Placed in their proper perspective, the challenged supplemental filings represent the Secretary's effort to "fill in" the broad outlines of FLPMA. Names, addresses, and the other information that the challenged regulations require of those making filings pursuant to § 1744 do not constitute the regulatory horrible that appellants attempt to vivify. Rather, the supplementary information enables the Secretary to integrate § 1744's information with other data pertaining to land use planning. As the district court noted,


Congress could not foresee and did not attempt to foresee all of the information that might be needed to efficiently administer 43 U.S.C. § 1744 and to coordinate its operation with the rest of the FLPMA and with other public land laws. These reasons were among those Congress had for delegating broad authority to the Secretary in 43 U.S.C. § 1740.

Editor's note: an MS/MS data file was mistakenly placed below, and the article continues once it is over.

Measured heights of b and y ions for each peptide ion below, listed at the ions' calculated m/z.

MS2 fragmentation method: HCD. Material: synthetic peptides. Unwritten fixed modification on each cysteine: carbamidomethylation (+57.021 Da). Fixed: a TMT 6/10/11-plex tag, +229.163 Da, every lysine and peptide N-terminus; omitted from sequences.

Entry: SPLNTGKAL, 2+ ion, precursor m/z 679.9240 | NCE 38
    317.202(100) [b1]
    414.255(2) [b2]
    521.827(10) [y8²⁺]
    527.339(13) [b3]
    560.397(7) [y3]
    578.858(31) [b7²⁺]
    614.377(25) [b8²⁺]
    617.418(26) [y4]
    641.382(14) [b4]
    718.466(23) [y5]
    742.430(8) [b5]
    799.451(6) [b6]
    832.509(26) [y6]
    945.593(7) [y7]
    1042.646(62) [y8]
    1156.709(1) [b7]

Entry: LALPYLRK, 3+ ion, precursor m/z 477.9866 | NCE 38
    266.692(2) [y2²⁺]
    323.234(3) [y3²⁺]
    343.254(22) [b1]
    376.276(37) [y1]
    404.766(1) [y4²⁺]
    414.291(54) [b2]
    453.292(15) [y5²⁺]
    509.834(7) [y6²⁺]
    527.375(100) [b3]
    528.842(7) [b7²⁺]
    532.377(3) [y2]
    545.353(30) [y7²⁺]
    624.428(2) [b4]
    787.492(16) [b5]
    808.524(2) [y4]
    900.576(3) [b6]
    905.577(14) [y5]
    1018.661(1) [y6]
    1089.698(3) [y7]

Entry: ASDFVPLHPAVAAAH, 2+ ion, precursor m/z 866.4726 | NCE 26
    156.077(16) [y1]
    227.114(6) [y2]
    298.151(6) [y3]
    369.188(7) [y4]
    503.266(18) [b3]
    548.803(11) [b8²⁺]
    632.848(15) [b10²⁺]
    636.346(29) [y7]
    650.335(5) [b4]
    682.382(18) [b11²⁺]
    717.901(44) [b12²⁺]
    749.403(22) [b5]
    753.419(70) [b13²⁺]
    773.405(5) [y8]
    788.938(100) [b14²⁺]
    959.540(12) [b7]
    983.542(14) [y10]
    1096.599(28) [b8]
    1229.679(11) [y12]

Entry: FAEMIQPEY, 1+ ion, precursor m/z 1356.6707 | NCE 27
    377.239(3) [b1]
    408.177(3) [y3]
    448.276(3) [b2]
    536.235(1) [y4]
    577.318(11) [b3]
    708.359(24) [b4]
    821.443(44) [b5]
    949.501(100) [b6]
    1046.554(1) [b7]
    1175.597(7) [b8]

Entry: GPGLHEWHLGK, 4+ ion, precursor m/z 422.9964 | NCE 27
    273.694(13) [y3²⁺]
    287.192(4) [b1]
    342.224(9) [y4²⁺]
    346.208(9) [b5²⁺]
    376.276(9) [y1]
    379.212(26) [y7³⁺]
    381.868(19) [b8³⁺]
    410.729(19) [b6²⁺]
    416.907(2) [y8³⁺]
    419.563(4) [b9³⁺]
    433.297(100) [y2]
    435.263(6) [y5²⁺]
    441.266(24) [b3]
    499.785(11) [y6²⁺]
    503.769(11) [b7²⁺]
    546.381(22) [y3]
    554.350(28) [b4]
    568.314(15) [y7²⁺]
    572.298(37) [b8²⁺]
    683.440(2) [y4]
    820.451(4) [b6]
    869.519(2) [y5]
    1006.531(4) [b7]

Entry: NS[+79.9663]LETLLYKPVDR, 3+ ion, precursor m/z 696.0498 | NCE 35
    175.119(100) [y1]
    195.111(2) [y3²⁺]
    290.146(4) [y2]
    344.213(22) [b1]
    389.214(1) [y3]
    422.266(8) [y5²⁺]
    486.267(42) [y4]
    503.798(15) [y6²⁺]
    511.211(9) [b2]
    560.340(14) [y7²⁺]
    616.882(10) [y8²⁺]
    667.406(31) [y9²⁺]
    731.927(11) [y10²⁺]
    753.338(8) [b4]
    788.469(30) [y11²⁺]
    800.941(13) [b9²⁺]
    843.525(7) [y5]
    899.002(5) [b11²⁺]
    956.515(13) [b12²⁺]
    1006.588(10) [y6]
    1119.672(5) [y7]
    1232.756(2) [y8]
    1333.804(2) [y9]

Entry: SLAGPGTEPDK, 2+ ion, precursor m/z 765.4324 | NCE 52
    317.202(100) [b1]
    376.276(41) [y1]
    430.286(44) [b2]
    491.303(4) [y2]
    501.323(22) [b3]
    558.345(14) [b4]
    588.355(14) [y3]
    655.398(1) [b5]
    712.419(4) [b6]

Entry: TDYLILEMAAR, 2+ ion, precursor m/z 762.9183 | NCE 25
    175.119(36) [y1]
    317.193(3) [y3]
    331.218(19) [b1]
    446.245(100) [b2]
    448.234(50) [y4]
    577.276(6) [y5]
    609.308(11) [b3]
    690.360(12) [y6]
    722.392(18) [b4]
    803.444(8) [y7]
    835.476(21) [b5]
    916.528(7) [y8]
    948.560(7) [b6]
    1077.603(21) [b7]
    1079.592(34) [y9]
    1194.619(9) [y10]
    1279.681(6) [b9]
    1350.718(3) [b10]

Topaz Beryllium Co. v. United States, 479 F.Supp. 309, 314-15 (D.Utah 1979). The Supreme Court has consistently held that similar grants of general rulemaking authority sustain the validity of detailed regulations which are designed to achieve with reasonable effectiveness the purposes for which Congress has acted, E. I. du Pont de Nemours & Co. v. Train, 430 U.S. 112, 132, 97 S.Ct. 965, 977, 51 L.Ed.2d 204 (1977), or which are reasonably related to the purposes of the enabling legislation, Mourning v. Family Publications Service, Inc., 411 U.S. 356, 369, 93 S.Ct. 1652, 1660, 36 L.Ed.2d 318 (1973). See In re Permanent Surface Mining Regulation Litigation, No. 79-1144 (D.C.Cir. Apr. 1, 1981).